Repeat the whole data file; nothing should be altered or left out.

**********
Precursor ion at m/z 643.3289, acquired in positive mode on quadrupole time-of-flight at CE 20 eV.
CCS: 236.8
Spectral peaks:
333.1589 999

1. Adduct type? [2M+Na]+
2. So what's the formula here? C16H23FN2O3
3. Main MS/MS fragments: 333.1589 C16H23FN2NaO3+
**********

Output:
Precursor ion at m/z 643.3289, acquired in positive mode on quadrupole time-of-flight at CE 20 eV.
CCS: 236.8
Spectral peaks:
333.1589 999

1. Adduct type? [2M+Na]+
2. So what's the formula here? C16H23FN2O3
3. Main MS/MS fragments: 333.1589 C16H23FN2NaO3+